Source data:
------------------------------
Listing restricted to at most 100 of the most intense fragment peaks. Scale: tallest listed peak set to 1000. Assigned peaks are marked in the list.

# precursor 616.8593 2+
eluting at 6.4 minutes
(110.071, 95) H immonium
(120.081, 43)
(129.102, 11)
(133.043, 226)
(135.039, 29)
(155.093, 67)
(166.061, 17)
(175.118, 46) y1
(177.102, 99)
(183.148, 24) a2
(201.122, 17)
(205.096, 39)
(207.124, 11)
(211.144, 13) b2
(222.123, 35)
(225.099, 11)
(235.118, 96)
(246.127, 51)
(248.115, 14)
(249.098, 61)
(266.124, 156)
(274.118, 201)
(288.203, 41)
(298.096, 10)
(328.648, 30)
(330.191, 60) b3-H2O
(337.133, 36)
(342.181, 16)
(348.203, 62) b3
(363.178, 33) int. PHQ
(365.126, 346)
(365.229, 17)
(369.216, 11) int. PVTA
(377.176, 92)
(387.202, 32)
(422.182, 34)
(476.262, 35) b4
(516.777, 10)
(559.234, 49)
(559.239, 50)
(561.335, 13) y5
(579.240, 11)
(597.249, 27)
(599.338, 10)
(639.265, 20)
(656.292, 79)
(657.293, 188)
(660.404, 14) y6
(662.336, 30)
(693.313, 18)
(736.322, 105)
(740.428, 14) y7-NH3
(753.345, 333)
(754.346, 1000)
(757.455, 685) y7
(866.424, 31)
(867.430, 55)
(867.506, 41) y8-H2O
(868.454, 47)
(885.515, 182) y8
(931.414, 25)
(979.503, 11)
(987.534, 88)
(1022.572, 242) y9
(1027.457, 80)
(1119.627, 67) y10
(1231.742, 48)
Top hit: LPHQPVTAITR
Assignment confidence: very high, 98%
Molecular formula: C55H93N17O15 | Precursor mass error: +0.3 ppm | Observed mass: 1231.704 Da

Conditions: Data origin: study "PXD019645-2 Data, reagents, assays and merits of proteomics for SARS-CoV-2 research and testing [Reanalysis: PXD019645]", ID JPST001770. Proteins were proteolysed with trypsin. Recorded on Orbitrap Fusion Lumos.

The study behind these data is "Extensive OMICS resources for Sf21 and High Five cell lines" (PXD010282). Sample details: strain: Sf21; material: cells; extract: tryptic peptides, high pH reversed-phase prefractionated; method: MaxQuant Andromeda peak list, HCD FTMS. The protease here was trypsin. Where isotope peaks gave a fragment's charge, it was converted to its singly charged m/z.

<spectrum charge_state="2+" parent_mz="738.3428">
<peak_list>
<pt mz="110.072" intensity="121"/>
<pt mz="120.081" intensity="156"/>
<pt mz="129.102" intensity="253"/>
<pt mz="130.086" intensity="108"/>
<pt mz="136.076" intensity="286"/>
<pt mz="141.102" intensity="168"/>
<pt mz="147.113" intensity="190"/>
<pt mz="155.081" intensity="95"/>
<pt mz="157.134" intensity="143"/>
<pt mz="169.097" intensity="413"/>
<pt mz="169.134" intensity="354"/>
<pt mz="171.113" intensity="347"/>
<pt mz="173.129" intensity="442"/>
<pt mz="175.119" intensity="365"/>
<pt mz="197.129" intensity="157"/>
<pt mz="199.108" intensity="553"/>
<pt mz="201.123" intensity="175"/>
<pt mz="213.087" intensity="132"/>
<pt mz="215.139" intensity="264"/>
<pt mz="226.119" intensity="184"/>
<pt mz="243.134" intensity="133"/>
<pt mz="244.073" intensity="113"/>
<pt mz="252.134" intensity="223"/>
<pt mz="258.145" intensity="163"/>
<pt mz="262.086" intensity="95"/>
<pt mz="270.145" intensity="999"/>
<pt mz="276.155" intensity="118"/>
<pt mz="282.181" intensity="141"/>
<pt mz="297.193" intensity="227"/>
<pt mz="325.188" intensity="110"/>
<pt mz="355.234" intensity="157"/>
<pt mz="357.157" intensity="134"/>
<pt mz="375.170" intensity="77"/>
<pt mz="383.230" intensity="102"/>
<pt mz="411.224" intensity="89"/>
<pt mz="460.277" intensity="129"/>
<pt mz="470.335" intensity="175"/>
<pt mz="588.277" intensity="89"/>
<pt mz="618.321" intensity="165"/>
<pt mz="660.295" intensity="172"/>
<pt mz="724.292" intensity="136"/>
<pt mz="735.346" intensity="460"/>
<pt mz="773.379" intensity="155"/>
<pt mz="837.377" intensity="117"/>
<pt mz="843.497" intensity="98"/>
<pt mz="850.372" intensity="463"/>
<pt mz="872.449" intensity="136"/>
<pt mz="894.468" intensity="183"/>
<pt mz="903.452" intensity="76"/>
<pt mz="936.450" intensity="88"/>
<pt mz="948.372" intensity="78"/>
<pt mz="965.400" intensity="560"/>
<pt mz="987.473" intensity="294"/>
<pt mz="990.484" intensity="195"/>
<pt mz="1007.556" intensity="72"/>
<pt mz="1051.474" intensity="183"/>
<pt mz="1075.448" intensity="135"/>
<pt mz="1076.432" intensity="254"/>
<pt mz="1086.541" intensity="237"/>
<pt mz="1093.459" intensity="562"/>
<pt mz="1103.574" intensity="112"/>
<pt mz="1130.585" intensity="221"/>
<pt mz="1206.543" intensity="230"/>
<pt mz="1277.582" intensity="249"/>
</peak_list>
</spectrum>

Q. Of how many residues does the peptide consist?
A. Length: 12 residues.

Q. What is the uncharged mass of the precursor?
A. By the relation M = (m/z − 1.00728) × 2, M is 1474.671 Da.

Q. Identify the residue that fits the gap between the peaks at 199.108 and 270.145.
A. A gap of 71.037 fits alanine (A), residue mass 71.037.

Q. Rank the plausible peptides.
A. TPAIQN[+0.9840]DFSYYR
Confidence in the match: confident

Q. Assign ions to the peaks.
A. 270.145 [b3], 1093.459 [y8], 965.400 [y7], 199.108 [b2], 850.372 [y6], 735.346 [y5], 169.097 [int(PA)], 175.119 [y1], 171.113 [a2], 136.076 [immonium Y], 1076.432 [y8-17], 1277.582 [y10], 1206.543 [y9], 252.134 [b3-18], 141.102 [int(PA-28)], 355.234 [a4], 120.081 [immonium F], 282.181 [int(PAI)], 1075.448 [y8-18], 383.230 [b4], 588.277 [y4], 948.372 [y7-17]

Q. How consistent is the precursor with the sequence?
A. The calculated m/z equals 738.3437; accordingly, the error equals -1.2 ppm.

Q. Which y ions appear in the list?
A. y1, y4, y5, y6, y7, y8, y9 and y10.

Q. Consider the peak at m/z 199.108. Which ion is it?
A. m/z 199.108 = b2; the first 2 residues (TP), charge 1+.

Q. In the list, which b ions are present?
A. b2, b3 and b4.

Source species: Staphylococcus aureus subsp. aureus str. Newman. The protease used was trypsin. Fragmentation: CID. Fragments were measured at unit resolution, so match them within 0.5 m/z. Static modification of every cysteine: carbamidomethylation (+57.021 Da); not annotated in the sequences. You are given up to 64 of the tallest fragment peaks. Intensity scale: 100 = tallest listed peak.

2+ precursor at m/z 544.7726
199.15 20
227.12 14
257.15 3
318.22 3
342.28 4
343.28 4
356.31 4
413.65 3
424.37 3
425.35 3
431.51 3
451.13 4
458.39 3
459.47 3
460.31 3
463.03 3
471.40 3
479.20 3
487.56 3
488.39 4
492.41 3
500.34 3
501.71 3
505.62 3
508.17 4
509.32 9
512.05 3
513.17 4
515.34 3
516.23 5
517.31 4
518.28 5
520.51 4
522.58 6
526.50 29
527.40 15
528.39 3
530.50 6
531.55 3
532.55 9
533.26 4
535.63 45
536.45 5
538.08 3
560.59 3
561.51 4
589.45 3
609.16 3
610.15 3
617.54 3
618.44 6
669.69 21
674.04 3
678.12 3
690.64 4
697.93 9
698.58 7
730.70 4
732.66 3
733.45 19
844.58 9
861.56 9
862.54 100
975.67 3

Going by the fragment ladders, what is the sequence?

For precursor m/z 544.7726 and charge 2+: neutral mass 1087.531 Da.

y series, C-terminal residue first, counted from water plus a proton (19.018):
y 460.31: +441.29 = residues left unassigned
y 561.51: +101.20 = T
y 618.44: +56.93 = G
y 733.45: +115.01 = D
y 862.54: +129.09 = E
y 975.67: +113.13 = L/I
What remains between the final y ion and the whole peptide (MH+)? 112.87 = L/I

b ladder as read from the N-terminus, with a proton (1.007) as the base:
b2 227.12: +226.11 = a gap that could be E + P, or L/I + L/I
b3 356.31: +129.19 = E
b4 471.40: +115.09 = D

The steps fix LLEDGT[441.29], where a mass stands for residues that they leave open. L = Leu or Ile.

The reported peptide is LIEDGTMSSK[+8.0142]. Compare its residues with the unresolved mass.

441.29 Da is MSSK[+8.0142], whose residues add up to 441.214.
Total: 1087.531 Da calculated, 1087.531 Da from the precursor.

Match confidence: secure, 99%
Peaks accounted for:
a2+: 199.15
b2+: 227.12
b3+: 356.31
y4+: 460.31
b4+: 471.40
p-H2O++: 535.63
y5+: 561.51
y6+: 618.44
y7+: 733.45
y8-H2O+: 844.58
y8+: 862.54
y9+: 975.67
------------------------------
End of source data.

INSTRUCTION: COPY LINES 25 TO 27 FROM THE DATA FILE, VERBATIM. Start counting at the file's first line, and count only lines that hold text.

(274.118, 201)
(288.203, 41)
(298.096, 10)